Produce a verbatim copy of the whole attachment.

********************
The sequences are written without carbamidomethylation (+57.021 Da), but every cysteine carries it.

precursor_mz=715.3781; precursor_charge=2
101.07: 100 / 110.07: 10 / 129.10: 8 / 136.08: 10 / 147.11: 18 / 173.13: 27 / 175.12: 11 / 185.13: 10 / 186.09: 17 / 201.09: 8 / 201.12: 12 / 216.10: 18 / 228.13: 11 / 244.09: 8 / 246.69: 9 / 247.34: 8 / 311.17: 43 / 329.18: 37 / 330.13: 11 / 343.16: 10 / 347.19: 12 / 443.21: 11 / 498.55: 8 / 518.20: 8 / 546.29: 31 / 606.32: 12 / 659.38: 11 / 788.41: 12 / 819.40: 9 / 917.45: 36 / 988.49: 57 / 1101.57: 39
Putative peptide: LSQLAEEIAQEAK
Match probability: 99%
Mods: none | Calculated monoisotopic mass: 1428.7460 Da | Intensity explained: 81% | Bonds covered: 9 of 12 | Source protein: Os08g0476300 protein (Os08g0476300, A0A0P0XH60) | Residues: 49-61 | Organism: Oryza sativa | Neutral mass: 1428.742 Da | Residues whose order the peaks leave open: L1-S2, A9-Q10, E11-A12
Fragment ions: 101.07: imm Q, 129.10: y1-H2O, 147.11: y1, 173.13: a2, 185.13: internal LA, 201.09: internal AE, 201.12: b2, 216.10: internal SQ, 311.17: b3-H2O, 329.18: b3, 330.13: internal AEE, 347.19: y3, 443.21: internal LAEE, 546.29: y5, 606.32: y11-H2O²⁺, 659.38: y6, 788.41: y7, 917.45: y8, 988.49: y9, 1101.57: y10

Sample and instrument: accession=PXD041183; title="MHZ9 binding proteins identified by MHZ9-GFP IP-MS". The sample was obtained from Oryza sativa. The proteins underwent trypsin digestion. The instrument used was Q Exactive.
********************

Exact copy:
The sequences are written without carbamidomethylation (+57.021 Da), but every cysteine carries it.

precursor_mz=715.3781; precursor_charge=2
101.07: 100 / 110.07: 10 / 129.10: 8 / 136.08: 10 / 147.11: 18 / 173.13: 27 / 175.12: 11 / 185.13: 10 / 186.09: 17 / 201.09: 8 / 201.12: 12 / 216.10: 18 / 228.13: 11 / 244.09: 8 / 246.69: 9 / 247.34: 8 / 311.17: 43 / 329.18: 37 / 330.13: 11 / 343.16: 10 / 347.19: 12 / 443.21: 11 / 498.55: 8 / 518.20: 8 / 546.29: 31 / 606.32: 12 / 659.38: 11 / 788.41: 12 / 819.40: 9 / 917.45: 36 / 988.49: 57 / 1101.57: 39
Putative peptide: LSQLAEEIAQEAK
Match probability: 99%
Mods: none | Calculated monoisotopic mass: 1428.7460 Da | Intensity explained: 81% | Bonds covered: 9 of 12 | Source protein: Os08g0476300 protein (Os08g0476300, A0A0P0XH60) | Residues: 49-61 | Organism: Oryza sativa | Neutral mass: 1428.742 Da | Residues whose order the peaks leave open: L1-S2, A9-Q10, E11-A12
Fragment ions: 101.07: imm Q, 129.10: y1-H2O, 147.11: y1, 173.13: a2, 185.13: internal LA, 201.09: internal AE, 201.12: b2, 216.10: internal SQ, 311.17: b3-H2O, 329.18: b3, 330.13: internal AEE, 347.19: y3, 443.21: internal LAEE, 546.29: y5, 606.32: y11-H2O²⁺, 659.38: y6, 788.41: y7, 917.45: y8, 988.49: y9, 1101.57: y10

Sample and instrument: accession=PXD041183; title="MHZ9 binding proteins identified by MHZ9-GFP IP-MS". The sample was obtained from Oryza sativa. The proteins underwent trypsin digestion. The instrument used was Q Exactive.